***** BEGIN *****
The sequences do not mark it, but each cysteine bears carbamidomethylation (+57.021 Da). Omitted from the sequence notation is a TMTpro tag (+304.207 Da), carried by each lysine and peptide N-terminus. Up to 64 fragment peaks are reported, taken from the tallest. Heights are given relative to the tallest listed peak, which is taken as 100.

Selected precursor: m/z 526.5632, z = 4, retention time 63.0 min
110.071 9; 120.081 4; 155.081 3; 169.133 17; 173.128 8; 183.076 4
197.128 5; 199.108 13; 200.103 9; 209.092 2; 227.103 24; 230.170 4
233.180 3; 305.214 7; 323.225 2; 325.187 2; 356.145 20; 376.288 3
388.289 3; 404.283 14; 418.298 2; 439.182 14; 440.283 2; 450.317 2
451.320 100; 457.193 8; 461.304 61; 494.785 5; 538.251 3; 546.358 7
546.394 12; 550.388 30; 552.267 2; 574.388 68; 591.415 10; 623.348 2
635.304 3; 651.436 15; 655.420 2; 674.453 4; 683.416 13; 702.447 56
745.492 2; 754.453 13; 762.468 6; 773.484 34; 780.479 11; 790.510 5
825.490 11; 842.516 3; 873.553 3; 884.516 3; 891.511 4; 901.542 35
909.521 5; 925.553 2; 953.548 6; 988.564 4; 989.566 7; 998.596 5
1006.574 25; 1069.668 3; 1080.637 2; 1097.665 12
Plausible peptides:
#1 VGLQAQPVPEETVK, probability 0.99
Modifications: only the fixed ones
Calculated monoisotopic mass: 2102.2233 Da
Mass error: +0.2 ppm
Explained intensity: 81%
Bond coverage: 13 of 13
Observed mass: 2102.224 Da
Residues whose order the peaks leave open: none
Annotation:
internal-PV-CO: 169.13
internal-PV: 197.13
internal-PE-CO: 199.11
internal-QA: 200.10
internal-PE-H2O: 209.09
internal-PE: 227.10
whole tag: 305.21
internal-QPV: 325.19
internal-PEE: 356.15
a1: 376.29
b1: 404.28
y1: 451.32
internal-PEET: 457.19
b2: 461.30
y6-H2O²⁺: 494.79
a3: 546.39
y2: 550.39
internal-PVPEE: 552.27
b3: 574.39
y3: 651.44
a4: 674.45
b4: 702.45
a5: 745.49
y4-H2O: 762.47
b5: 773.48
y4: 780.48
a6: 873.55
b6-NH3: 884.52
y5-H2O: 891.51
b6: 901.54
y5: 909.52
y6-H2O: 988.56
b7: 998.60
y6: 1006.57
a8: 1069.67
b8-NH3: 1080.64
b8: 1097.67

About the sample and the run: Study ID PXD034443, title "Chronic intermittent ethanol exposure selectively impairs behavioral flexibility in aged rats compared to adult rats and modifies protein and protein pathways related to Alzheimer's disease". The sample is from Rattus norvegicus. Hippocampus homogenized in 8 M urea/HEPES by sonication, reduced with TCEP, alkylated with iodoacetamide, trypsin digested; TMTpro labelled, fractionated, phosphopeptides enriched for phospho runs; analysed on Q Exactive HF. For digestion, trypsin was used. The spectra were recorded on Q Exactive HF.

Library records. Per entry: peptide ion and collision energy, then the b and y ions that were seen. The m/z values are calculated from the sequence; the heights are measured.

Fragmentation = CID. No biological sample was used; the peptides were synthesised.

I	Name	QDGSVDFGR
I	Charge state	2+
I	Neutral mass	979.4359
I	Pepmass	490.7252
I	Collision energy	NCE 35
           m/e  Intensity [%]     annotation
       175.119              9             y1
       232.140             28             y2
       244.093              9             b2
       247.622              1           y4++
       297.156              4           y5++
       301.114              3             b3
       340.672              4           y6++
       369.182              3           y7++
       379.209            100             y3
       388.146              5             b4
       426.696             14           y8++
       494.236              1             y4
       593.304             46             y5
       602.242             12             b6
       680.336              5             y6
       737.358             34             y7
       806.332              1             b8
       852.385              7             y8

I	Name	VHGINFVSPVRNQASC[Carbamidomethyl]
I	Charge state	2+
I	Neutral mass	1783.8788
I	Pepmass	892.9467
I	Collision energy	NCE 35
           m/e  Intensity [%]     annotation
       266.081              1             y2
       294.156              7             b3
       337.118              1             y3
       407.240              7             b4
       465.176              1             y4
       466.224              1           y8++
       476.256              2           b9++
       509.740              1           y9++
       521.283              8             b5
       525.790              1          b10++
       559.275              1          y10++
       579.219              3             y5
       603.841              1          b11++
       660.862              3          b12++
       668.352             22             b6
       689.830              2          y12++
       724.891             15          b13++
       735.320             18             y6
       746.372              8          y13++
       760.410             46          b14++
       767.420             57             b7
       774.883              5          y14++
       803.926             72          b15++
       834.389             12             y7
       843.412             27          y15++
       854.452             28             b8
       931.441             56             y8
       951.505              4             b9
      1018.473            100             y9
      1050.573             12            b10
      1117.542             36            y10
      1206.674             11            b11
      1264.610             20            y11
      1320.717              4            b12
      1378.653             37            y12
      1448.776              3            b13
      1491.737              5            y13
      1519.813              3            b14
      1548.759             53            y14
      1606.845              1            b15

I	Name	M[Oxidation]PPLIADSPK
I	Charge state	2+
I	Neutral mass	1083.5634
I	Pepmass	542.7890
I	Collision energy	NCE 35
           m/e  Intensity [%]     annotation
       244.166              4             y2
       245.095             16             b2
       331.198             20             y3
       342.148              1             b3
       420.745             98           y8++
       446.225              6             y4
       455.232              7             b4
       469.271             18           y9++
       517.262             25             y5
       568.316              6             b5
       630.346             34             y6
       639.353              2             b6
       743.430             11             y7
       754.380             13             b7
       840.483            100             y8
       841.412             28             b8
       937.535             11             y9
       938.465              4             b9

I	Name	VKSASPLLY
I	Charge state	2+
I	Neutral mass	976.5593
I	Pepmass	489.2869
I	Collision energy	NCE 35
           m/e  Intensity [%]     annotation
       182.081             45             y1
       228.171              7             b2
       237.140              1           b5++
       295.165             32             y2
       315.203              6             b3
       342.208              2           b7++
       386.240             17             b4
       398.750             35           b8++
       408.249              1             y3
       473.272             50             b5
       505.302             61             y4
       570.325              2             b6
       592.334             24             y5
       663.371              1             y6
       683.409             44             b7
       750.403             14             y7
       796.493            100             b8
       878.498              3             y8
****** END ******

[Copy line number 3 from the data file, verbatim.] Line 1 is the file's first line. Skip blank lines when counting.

110.071 9; 120.081 4; 155.081 3; 169.133 17; 173.128 8; 183.076 4